Young Composers Competition: Abigail Schmidt debuts three original pieces solo
Having just watched her piano student play three original pieces, all written by the 14-year-old composer and performed solo, Bonnie Schmidt couldn’t help but be proud of her prized pupil and granddaughter, Abigail Schmidt.
Abigail was one of more than two-dozen children, ages 10 to 18, who submitted original pieces for the Young Composers Competition sponsored by Summit Music and Arts. In the end, three of Abigail’s works — one about a young girl hoping to find a boyfriend, another honoring Jesus and a third that paid tribute to Paul Revere — would be chosen among the entries for a live performance at Monday night’s third annual Young Composers Competition Concert at Summit Middle School.
In all, 13 young composers played their pieces at the concert, some with the help of non-competition musicians to round out a trio or quartet.
After the recital, Bonnie, who has played the piano herself since she was 6 years old and graduated from the University of Denver with a degree in music education, had high praise for her granddaughter.
“I thought she was very poised, had excellent technique and — all of it was program music — so it told a story,” Bonnie said. “I am very proud of her. She is very creative, and she has a real innate sense of form.”
After the concert, during a reception for the young musicians, Abigail made time to answer a few questions about her compositions, talk about what it was like performing them live and discuss her life in general.
Summit Daily News: You composed all three pieces you played today. Tell me about those pieces.
(Bonnie Schmidt added that since being announced as one of the winners of the Young Composers Competition, Abigail has already composed two more songs.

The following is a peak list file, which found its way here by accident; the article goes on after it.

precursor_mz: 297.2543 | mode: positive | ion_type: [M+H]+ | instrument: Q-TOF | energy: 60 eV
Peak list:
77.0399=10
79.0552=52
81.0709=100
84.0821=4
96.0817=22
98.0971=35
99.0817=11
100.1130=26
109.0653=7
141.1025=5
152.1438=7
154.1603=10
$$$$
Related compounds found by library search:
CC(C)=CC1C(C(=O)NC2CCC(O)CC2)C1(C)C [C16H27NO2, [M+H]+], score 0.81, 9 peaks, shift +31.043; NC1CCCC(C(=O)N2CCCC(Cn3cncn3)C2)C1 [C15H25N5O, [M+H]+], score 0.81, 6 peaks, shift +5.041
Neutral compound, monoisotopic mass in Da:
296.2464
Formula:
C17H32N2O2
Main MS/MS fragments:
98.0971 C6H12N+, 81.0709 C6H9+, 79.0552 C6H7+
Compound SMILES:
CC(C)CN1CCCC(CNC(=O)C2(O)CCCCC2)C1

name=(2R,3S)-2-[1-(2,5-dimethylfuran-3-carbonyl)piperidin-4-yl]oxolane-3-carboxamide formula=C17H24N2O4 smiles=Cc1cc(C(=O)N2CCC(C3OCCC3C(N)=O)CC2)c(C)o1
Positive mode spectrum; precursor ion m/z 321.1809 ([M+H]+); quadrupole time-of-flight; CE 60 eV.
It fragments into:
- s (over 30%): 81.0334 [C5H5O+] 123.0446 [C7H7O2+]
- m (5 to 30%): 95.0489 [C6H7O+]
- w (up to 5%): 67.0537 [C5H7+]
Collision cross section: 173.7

“It just gave her a new flow of inspiration.”)
Abigail Schmidt: The first one I played (“The Melancholy Waltz”), it’s supposed to be about a young girl, kind of like waltzing by herself, wishing she had a boyfriend. I forgot to say it on stage, but there’s a Disney quote that says, “Someday my prince will come,” so when I hear the piece I like to think of her singing to herself, “Someday my prince will come.”
The second piece, (“King of Kings”) is about Jesus Christ being born and being crucified on the cross and him rising form the dead and ascending back into heaven.
The last piece is “The Midnight Ride.” That one is based on Paul Revere’s midnight ride on April 18, 1775.
SDN: Why Paul Revere’s midnight ride?
AS: Well, I don’t know. It just inspires me. I love history so I wanted to write a song about it.
SDN: What were you thinking about while you were trying to compose that piece?
AS: I kind of just fiddled around on the piano and it formed a song. It was going to say “The Midnight Ride of Paul Revere,” but I shortened it to just “The Midnight Ride.”
SDN: Was it at all nerve-racking performing those pieces in front of an audience?
AS: It was a little nerve-racking. It was fun too though. I get a little nervous when I’m talking, but when I play and get into it, I get less nervous.
SDN: How long have you been playing the piano and what is it about this instrument that you enjoy so much?
AS: Four years, and the piano inspires me.
SDN: What’s so inspiring about it? Why do you like the piano over, say a cello or violin?
AS: I think it’s because of the old musicians, like Bach and Mozart. They’re just so inspiring they make me want to keep going with the piano.
SDN: You’re 14 years old. What kinds of music are you into?
AS: I love classical and I love old folk songs, like Frank Sinatra and stuff like that.
SDN: What made you want to write “King of Kings,” the piece you did about Jesus Christ and his resurrection? It seems to come with a very deep meaning to you personally. Is it harder performing pieces with such deep emotions?
AS: I’ve never written a piece about him, and I’m a Christian and I love Jesus so I wanted to write a piece about him. It’s a little hard (performing a piece with such a deep personal meaning), and I’m not used to it, so it was a little nerve-racking to do that, but I wanted to do it.
SDN: What do you do outside of music for fun? What are you interests?
AS: I like to swim. I’m not really much of a skier. I like to ice skate.
SDN: Are you competitive in any of these things?
AS: Not really. I don’t like to compete but I like to play for fun.
SDN: But you won your division in the Young Composers Competition. How did you find out and what was your reaction?
AS: I was really excited. Len Rhodes, I got to go to his house, but my grandma told me about 10 minutes before I got there. And then I went to his house, he told me, “Congratulations.”
SDN: What about when your grandma told you?
AS: I was jumping up and down — so excited.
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